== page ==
Knowing when to dial back and how to do it
One of my worst habits is my ability to perpetually bite off more than I can chew.
I have periods of dormancy, where I’m anxious that I don’t have enough work on my plate, and then, feeling this anxiety, I go out and create work for myself.
Before I know it, I’m lost in a neverending to-do list and there’s suddenly never enough hours in the day.
When I ran my startup BrainGain it was a similar story. I was never satisfied with what we had. I always wanted more companies to recruit for, more resumes in the pipeline.
So what did I do? I lined up more companies than we could handle. I lined up job descriptions we could never fill. I never learned how to say no, and in doing so I bit off more than I could chew.
At one point we had over 100 Job Descriptions and I knew that I could only fill about 5-10 of them if I was lucky.
I was only fooling myself with gaudy numbers. I was chasing new customers instead of focusing on the ones I already had.
I made a decision to stop the foolishness. I decided to put a cap on the number of companies that we would work with. I decided that we would email the companies we couldn’t handle, and tell them that we have to put them on backlist for now.
And we did it. I emailed our customers and told them that we didn’t have the bandwidth to recruit for them anymore. I put them on a waiting list.
Then we began to focus on the companies we COULD make placements for. And we did.
We doubled down on the companies we knew we could make placemats with, and we closed out the year strong with an additional 20 placements.
The lesson here? Use positive constraints – intentional limits to prevent yourself from biting off more than you can chew.
Positive constraints are the warning sign that a turn is up ahead and you need to slow down. Checkpoints to help you from veering off the path in your journey.
Positive constraints are like when you go can swimming in the ocean, but not past that line with the buoy. The constraints are meant to protect you from getting hurt. You can still swim in the ocean – just not past that line.
It’s the same in life. Indulge in activities, but know when to stop. Know when you start to lose control. Know what your limits are.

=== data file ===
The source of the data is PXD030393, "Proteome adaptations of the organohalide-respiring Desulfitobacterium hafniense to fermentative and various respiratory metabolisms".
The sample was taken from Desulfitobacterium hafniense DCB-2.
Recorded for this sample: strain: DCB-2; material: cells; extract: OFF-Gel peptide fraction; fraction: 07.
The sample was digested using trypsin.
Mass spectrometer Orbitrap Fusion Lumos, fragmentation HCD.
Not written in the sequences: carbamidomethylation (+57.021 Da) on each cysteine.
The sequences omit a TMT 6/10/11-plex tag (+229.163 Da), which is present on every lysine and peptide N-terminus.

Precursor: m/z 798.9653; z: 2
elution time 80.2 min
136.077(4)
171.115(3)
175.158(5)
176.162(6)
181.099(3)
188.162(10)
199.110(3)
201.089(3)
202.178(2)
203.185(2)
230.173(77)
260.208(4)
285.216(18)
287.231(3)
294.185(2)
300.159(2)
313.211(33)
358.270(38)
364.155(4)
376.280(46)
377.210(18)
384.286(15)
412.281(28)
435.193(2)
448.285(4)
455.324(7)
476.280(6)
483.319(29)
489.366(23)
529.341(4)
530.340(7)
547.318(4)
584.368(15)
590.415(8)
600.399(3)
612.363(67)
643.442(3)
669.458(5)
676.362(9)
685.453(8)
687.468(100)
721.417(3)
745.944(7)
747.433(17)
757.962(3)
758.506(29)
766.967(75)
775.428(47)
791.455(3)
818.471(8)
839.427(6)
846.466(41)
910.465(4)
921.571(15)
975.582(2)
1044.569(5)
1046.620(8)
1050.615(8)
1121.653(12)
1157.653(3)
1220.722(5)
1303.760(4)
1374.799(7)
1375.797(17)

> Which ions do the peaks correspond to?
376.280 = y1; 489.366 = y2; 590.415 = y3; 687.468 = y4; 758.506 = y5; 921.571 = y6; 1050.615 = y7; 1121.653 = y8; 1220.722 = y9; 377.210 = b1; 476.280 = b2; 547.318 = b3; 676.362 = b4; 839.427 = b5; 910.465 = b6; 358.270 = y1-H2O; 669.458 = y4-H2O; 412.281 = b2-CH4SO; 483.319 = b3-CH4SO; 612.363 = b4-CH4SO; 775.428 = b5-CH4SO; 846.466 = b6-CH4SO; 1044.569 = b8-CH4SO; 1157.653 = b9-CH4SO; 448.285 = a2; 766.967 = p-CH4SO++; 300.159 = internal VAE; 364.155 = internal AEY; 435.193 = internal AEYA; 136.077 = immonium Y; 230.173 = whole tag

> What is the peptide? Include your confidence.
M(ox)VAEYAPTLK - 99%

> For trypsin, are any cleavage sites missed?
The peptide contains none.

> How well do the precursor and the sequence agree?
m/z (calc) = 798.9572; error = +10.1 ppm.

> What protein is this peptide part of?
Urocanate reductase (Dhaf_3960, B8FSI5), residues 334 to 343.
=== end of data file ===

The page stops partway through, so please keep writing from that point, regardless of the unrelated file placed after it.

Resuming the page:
My dad always says “Cows eat well, pigs get slaughtered.”
You get the message – don’t be greedy…in all areas of life. Cultivate the discipline to say “I have enough” and stop searching for more.
How many customers is too many customers? How many employees is too many? How many products is too many?
Positive constraints help us to keep ourselves in check. To prevent ourselves from falling out of line. In business and in life.
They help you to know the most important places to spend your time and energy. You prioritize the most important activities, and let the others fall by the wayside.
Positive constraints also help you to have the space for when a real opportunity arises. If you’re constantly saying YES to everything, when a true opportunity comes along you might not have the bandwidth to pursue it. Your plate is already full.
On the other hand, if you have built SPACE into your life and business, when a good opportunity arises that is worth your time, you know that you will have the energy and time to pursue it. It won’t throw off your equilibrium because you prepared for it already.
Positive constraints help you to build that space into your life. The “flex room” so that if/when the opportunity you have been looking for comes along, you have the bandwidth to pursue it.”
It’s like Jocko Wilinck says, “discipline = freedom”. By giving yourself discipline (constraints) in certain areas of your life you create the freedom (space) to spend time as you please.
You can use positive constraints in literally every area of your life. Prevent yourself from working too much. Or working out too much. Or trying to grow too fast.
Set limits for yourself in the areas where you have a hard time controlling yourself. Especially in the areas where you get excited and enthusiastic quickly, as this enthusiasm and excitement can impair your ability to make a good decision for yourself.
But yes, I will admit that these are for people who usually go overboard. If you have to set positive constraints for yourself you probably don’t have a problem in the willpower and initiative category (well, maybe willpower in the context of learning how to say no).
Implementing positive constraints in business and life has helped me to maintain and cultivate a system of checks and balances for myself. It has helped me to build better relationship with myself, prevent burnout, and spend my time and energy in the right places.
Most importantly, it’s helped me to understand my limits and know when to say enough is enough.
Also published on Medium.